Annie Sloan is widely considered one of the world’s leading experts in decorative painting.
Originally a fine artist, she founded w – her range of specially-made chalk paints – in 1990 and has since launched a fabric collection and a fragrance range. She runs workshops in painting techniques and refurbishing furniture and has written more than 25 books on decorating.
Why do you think so many people want to refurbish old pieces of furniture?
Painting a piece of furniture really gives you a feeling of achievement and is such an easy way to revamp your home. New furniture often breaks and is bad quality yet expensive furniture isn’t always within everyone’s budget range, but a lot of us inherit old pieces that are just looking a bit outdated because of the colour. You can give a piece a makeover by painting it.
Where do you start?
Don’t think about it too much, just get on with it! I would recommend beginning with something big, not small – but not too big either – like a coffee table or some drawers.
What do you think is the best design ‘quick fix’?
Paint your walls – it creates the most impact and changes everything. You can then go onto furniture. I find that one thing always leads to another!
Do you have any furniture that has special significance for you?
There was a table that I painted a long time ago, it had unique duck-like feet that you had to secure to the floor. I think it was a workbench at some point! I painted that but sold it on – now I wish I had kept it.
Who inspired your love of decorative arts?
My love for colour started very young as we had lots of prints in my childhood home. I can always remember my father talking a lot about colour and why he loved it. He had a very big influence on me. I went to university in the early 1970s and also loved studying the work of colour field painters.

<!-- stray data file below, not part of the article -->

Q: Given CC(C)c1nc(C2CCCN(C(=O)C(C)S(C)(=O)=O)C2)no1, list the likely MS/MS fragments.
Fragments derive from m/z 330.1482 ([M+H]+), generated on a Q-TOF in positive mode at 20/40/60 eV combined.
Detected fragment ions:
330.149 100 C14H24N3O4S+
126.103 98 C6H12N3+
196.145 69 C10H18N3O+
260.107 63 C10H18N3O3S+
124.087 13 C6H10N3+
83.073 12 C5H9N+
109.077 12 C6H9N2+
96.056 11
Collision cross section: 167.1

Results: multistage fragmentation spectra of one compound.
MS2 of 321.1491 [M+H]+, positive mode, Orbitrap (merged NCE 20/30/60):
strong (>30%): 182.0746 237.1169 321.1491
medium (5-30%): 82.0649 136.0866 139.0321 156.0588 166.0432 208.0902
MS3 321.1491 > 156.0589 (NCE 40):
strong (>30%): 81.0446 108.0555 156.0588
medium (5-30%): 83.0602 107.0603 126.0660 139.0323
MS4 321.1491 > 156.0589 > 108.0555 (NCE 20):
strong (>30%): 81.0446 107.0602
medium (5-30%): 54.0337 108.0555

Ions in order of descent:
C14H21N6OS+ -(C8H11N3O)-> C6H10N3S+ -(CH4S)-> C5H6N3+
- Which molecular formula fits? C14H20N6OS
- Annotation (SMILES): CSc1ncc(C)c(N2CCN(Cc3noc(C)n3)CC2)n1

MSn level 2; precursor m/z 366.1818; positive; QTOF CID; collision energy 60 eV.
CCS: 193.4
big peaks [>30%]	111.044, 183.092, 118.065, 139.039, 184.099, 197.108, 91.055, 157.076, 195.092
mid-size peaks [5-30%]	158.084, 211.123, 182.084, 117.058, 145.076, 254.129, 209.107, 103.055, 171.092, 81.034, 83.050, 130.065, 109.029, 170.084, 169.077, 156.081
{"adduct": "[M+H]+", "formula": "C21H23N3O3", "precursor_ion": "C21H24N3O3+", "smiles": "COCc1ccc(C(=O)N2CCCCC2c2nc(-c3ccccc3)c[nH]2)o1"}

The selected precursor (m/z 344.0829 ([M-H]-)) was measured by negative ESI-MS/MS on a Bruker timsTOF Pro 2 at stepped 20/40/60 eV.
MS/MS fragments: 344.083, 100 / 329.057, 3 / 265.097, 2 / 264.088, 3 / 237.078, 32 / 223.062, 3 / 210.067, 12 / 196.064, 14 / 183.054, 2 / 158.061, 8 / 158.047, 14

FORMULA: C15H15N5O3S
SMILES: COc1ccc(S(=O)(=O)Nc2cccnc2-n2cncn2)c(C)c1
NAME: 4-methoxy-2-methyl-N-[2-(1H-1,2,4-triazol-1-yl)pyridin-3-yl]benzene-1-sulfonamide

What are your favourite current decor trends?
I see a lot of mid-century modern coming through. There’s also a bit of rustic and warehouse alongside a clean, white look. White is back as a trend but not in a shabby way, and I like it.
Do you collect anything?
I love jugs as they can be used in so many ways and always look different. I also love plants, and I have a collection of ferns. I get to travel a lot with what I do and always buy ceramics and pieces from local artisans.
What inspires you most?
I find a lot of my inspiration in fine art, travel and the world around me, but at the moment I’m excited by new colour mixes. Finding a new combination that works is very exciting and it can lead to so many things.
Tell us about your new soft green colour that you created to raise funds to combat global poverty.
It’s a great colour for a great reason. It’s called ‘Lem Lem’ and it was inspired by a recent trip to Ethiopia with Oxfam. I visited one of their projects that supports women farmers, and was overwhelmed by the fields of alliums that the women had grown. It’s a colour that’s full of optimism and hope, which is what the women in Ethiopia need now.
Can you describe your own home?
We live in Oxford in a 19th-century townhouse, just around the corner from my shop on the Cowley Road. The house is very traditional upstairs with amazing architecture and moulded ceilings. We also have a rustic farmhouse in Normandy. It’s very old with mud walls, ancient wooden beams and a beautiful old fireplace.
Words by Susan Springate